Speaking at the United Nations General Assembly in New York on September 21st, President Barack Obama discussed “the pursuit of peace in an imperfect world,” and brought Yemen into the spotlight by saying “Throughout the region, we will have to respond to the calls for change. In Yemen, men, women and children gather by the thousands in towns and city squares every day with the hope that their determination and spilled blood will prevail over a corrupt system. America supports those aspirations. We must work with Yemen’s neighbors and our partners around the world to seek a path that allows for a peaceful transition of power from President Saleh, and a movement to free and fair elections as soon as possible.”

Labour MP Keith Vaz, who chairs the All-Party Parliamentary Group on Yemen, called for world leaders meeting in New York to focus on the latest violence which has seen security forces attack protesters in the capital Sanaa.

Secretary-General Ban Ki-moon strongly condemned the “excessive use of force” by Yemeni Government security forces against unarmed protesters that has resulted in scores of deaths and many injuries over the past couple of days.

Mr. Ban called on Yemeni authorities to protect civilians and uphold their obligations under international law amid the escalating unrest between security forces and protesters seeking to oust President Ali Abdullah Saleh.

With such statements, it seems that the international community does not want to see Yemen become a second Somalia. The Kingdom of Saudi Arabia, who may have the most at risk in Yemen’s continuing violence, has clearly announced that the security of Yemen and the security of Saudi Arabia go hand in hand.

However, any efforts to bring the sides together or to put pressure on the government to reach an agreement and stop the violence look grim. While President Ali Abdullah Saleh has given the full authority to his deputy vice president to negotiate and sign the transition agreement, many suspect he will balk as he has done multiple times before. Accordingly, the opposition parties have rejected any deal and have even refused to receive the chief of the Gulf Cooperation Council, Abdulatif Al-Zayani, who has said that it is his mission to bring the two parties back to negotiations.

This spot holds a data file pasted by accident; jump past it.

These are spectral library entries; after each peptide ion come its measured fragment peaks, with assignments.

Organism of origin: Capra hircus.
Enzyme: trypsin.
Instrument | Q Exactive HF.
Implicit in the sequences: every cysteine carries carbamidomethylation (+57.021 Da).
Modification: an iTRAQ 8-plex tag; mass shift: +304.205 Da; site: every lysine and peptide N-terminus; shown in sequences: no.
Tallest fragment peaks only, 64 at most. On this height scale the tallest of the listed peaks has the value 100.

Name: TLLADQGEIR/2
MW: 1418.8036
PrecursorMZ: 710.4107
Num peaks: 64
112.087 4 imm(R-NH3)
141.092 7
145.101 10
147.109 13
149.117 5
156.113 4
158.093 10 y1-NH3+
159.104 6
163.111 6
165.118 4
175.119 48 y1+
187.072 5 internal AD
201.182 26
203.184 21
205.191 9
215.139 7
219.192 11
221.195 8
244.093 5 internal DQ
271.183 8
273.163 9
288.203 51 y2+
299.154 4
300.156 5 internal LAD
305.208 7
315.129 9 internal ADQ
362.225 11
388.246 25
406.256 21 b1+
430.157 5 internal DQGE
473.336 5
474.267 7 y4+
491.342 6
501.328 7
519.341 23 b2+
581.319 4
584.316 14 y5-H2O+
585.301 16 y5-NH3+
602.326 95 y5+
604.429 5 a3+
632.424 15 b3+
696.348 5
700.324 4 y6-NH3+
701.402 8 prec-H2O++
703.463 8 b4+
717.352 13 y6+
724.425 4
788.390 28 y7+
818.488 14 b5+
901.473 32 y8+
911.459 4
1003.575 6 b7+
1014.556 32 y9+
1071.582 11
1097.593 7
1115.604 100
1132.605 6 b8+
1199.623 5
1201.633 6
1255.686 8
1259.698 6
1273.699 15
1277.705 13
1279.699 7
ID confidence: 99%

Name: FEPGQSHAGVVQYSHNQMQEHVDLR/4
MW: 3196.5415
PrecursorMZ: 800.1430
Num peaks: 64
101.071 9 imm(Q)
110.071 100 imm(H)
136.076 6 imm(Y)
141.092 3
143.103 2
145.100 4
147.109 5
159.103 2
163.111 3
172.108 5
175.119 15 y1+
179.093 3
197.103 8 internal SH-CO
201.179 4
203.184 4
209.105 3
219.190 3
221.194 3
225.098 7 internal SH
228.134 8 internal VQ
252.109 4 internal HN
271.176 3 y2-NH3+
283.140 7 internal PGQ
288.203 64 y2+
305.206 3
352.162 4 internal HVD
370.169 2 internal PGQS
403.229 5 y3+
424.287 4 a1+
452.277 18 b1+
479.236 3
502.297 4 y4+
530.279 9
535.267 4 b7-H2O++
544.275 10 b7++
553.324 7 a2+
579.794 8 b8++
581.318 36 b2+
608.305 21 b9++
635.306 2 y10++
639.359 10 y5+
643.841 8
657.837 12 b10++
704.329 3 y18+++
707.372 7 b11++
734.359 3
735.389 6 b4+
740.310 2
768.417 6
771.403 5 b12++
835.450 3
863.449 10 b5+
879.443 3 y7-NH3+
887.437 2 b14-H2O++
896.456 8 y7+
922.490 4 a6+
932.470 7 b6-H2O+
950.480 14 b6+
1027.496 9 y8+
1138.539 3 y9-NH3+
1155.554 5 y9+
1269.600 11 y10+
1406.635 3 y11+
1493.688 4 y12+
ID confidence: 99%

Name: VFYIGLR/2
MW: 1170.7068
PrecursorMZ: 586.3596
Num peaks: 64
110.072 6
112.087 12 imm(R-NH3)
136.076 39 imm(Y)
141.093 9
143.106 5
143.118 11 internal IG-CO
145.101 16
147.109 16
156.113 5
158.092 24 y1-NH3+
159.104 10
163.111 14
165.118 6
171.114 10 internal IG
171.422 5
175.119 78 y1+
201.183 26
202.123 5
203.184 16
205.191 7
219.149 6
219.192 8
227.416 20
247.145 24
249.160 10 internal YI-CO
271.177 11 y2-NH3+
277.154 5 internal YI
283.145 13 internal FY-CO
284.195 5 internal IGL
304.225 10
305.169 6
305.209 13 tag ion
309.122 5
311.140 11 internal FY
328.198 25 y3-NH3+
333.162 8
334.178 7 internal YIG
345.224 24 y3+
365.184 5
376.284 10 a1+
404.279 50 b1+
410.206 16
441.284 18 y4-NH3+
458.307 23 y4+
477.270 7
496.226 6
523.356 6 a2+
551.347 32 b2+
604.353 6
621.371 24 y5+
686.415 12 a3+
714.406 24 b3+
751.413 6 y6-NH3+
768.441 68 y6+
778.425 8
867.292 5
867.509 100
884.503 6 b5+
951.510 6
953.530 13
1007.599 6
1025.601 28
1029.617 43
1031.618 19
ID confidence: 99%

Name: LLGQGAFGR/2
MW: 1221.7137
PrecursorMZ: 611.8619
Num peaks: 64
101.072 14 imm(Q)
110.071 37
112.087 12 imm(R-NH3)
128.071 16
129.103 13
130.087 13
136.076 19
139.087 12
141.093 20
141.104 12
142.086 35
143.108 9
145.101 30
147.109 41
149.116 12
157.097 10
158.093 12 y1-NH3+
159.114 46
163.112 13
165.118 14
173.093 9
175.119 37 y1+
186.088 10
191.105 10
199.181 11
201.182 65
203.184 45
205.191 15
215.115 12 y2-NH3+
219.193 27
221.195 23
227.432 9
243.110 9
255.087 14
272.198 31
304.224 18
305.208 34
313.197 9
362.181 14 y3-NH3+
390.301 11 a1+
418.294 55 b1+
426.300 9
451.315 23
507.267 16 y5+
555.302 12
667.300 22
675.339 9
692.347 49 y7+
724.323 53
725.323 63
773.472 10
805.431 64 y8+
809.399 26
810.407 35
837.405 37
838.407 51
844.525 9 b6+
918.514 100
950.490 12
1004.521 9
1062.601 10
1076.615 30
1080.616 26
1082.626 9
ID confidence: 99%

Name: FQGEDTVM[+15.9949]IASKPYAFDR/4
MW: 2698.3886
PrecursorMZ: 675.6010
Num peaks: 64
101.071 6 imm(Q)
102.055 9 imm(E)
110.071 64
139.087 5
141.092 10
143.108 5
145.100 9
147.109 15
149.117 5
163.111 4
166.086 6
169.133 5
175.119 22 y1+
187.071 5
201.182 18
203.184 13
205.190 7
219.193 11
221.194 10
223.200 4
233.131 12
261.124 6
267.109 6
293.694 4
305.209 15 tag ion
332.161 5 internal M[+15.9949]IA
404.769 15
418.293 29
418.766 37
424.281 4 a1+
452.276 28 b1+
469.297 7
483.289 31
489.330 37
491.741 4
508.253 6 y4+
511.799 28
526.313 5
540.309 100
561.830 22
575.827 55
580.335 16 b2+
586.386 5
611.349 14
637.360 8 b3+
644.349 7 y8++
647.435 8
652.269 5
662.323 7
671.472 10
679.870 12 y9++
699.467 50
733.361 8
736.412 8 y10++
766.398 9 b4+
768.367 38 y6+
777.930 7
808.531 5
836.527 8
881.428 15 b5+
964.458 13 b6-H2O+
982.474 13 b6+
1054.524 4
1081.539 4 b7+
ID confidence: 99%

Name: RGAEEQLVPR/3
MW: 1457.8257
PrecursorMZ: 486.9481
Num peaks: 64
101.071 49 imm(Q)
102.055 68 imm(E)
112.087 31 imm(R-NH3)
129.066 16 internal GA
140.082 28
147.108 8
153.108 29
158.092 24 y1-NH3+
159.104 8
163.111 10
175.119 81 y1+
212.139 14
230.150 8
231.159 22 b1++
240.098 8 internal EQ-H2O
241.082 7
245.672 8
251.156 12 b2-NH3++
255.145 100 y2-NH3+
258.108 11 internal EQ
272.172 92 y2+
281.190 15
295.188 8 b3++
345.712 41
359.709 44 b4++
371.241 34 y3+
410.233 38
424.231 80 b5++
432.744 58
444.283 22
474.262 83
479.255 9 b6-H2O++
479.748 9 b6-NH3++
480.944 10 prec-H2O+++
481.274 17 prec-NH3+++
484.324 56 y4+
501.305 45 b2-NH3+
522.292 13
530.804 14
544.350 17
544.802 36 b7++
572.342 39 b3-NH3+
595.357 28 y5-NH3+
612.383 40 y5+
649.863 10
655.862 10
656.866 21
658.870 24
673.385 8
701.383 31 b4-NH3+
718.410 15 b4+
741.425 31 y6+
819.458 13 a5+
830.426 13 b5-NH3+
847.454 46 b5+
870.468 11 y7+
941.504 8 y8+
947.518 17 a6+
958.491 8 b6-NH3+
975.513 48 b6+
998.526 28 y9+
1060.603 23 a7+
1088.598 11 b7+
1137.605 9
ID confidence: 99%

As a result, Abullatif al-Zayani and his accompanying convoy left Sanaa today. Saba news quoted the Gulf mediator as saying that efforts to reach an agreement between all sides will only be possible “when conditions are more favorable.

As leaders continue to fall further and further away from an agreement, the Yemeni children will suffer the most.

Ms. Mercado, director of UNICEF in Yemen, said children have lost almost two months’ worth of schooling because of the civil strife in a country that was already struggling to offer basic education to two thirds of its children.

“UNICEF calls upon all partners to prevent this humanitarian disaster from happening,” she said.

Unfortunately, the people of Yemen are simply victims of family rivals dueling for the country’s future.